The Merry Wives of Windsor — Queen Elizabeth loved Shakespeare's knight Falstaff so much that she demanded the playwright bring him back after his uncertain end at the close of Henry V. In fact, she demanded that Shakespeare write her a play in just two weeks, which might explain why the portly, hedonistic, and witty hero is more of the first two and less of the third in The Merry Wives of Windsor than he was in the history plays — qualities taken to their illogical extremes in the new CalShakes production, where Falstaff is a puppet roughly the size of a Macy's Thanksgiving Day Parade balloon, with a head like a stubbly hamburger bun. CalShakes calls its madcap, Sesame Street-colored vision of Merry Wives "puppet-infused," but "overrun" is more accurate. Director Sean Daniels' offering is a smorgasbord of puppet technology. Rod puppets, marionettes, variations on the Japanese bunraku and kuruma ningyo forms; this show is a puppeteer's dream and a major spectacle. Whether the play needs spectacle is debatable. Merry Wives is two stories: the rascally Falstaff wooing two ladies in hopes of securing their husbands' money, and the marrying-off of pretty young Anne Page, whose parents disagree about the most appropriate suitor. That second story is a little thin even when played by human actors. Having most of the relevant characters played by puppets with no facial variation makes them ciphers; only Mistress Quickly escapes by virtue of swishing hips and Lorna Howley's voice characterization. And the main story, that of Falstaff being bested by two virtuous women? There's not a better actor to put inside a nine-foot-tall Falstaff than Ron Campbell, but something is missing. Making the puppet a halitotic and turd-producing caricature lessens his emotional dimensionality even as his physical dimensions are increased. Which isn't to say it's not fun overall — it is. It might not be exactly what the queen ordered when she asked for a play with Falstaff in love, but it's clearly told, silly and colorful, and a good family show. — L.D. (At CalShakes through June 25; or 510-548-9666.)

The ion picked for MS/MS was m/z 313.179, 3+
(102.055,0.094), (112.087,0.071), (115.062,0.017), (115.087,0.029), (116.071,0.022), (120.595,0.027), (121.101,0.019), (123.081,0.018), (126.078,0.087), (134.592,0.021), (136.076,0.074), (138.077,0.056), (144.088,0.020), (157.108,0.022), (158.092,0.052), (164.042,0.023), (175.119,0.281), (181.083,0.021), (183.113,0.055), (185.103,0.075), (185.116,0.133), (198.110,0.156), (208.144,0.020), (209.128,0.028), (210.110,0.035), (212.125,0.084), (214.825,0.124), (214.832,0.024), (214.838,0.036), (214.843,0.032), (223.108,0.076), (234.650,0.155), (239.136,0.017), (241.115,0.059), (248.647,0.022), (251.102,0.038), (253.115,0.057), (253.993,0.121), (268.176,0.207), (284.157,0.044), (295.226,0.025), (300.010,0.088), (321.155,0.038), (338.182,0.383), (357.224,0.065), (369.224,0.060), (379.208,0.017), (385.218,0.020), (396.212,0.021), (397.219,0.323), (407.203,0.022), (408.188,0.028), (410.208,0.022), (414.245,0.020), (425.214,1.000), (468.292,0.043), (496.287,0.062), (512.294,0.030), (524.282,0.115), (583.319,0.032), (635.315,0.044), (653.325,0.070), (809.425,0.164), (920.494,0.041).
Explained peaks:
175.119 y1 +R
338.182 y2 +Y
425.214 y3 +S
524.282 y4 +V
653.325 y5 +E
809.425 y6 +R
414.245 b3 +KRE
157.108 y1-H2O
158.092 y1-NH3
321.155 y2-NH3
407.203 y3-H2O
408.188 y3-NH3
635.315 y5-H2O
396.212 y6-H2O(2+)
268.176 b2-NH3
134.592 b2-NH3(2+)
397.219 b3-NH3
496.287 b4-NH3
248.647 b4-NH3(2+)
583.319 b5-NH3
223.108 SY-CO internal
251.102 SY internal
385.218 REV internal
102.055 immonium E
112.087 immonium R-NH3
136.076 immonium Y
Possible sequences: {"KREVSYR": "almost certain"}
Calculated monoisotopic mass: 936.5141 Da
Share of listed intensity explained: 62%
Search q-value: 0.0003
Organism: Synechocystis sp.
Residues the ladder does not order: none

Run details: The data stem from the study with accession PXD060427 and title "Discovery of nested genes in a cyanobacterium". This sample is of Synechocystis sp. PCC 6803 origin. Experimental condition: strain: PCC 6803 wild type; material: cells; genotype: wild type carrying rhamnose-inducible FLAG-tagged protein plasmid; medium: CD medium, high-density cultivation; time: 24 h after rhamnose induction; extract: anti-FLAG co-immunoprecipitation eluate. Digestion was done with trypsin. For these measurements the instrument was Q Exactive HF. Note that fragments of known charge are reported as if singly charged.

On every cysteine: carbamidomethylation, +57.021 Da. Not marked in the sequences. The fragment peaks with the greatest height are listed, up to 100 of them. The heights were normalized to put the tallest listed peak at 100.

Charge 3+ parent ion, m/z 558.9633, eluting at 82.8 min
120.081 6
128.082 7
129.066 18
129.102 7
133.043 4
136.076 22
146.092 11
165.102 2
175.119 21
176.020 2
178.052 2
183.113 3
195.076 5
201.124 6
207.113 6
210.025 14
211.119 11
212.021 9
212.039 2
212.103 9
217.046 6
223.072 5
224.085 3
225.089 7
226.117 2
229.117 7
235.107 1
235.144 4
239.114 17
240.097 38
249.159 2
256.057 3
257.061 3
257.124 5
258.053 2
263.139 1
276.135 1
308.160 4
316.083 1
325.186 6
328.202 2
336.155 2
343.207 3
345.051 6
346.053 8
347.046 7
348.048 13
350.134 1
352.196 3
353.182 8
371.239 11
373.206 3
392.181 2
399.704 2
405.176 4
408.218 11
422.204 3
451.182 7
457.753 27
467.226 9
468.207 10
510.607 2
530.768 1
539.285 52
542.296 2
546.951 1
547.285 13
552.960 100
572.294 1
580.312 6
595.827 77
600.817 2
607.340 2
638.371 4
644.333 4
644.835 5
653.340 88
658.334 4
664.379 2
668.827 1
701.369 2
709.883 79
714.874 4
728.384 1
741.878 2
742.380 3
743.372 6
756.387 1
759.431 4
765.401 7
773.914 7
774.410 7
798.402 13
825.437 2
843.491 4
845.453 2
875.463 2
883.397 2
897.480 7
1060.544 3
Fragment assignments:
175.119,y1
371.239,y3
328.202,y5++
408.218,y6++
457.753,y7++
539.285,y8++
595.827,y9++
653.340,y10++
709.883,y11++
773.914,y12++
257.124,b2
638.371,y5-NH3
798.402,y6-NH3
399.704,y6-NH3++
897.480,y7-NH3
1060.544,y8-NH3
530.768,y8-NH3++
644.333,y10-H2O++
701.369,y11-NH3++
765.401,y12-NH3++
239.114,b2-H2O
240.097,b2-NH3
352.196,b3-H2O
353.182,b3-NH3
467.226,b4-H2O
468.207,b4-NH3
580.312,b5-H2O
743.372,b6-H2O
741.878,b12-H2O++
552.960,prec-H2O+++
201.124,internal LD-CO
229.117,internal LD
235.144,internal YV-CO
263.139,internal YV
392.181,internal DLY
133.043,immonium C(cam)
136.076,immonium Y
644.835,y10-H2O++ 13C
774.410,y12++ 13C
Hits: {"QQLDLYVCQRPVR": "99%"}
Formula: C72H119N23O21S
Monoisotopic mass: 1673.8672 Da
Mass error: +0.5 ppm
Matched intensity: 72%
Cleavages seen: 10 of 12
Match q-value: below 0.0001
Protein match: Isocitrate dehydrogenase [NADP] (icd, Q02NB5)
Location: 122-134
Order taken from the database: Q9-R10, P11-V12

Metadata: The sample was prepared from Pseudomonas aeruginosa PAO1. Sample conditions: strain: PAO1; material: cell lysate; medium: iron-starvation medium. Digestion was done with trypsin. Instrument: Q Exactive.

The Miser — Strange, darkly funny, and beguiling, the Berkeley Rep production of Théâtre de la Jeune Lune's The Miser begs the question of why we don't see more intensely physical theater in the East Bay. Other than the Ragged Wing Ensemble, some of Les Waters' work, and a lot of stage combat, most of our houses simply don't go as far as the companies that visit. Jeune Lune, Mary Zimmerman, and the actors she brought in for The Notebooks of Leonardo da Vinci and The Secret in the Wings, Culture Clash — why is our most physically daring theater all imported? It's not a question of talent. Maybe this reflects a Stanislavskian fixation on text analysis over a more physical approach to building characters. In this clever vision of Molière's classic farce about a man so stingy his children consider killing him so they can marry, nameless servants run around behind the set, pop in and out of the doors and around the sides of the stage, and stick curious heads in the windows. While the characterizations are charmingly idiosyncratic, it is the way the actors use their bodies that strikes the imagination. — L.D. (Through June 25 at the Berkeley Rep; or 510-647-2949.)